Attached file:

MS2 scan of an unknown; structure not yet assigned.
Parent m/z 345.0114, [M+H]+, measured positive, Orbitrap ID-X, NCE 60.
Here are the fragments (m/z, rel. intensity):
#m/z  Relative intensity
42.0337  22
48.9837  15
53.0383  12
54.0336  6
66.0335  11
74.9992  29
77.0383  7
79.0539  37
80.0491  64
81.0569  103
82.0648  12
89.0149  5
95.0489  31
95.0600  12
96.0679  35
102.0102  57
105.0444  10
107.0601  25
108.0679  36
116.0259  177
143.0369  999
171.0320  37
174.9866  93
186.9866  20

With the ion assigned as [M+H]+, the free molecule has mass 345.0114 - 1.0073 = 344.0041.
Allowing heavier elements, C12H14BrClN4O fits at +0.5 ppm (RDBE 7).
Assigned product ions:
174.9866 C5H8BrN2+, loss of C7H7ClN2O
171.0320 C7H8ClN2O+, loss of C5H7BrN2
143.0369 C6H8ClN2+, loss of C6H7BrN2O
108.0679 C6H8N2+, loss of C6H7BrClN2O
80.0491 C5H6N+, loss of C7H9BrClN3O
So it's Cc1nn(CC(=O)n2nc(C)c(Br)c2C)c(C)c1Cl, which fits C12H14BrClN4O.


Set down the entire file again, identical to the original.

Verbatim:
MS2 scan of an unknown; structure not yet assigned.
Parent m/z 345.0114, [M+H]+, measured positive, Orbitrap ID-X, NCE 60.
Here are the fragments (m/z, rel. intensity):
#m/z  Relative intensity
42.0337  22
48.9837  15
53.0383  12
54.0336  6
66.0335  11
74.9992  29
77.0383  7
79.0539  37
80.0491  64
81.0569  103
82.0648  12
89.0149  5
95.0489  31
95.0600  12
96.0679  35
102.0102  57
105.0444  10
107.0601  25
108.0679  36
116.0259  177
143.0369  999
171.0320  37
174.9866  93
186.9866  20

With the ion assigned as [M+H]+, the free molecule has mass 345.0114 - 1.0073 = 344.0041.
Allowing heavier elements, C12H14BrClN4O fits at +0.5 ppm (RDBE 7).
Assigned product ions:
174.9866 C5H8BrN2+, loss of C7H7ClN2O
171.0320 C7H8ClN2O+, loss of C5H7BrN2
143.0369 C6H8ClN2+, loss of C6H7BrN2O
108.0679 C6H8N2+, loss of C6H7BrClN2O
80.0491 C5H6N+, loss of C7H9BrClN3O
So it's Cc1nn(CC(=O)n2nc(C)c(Br)c2C)c(C)c1Cl, which fits C12H14BrClN4O.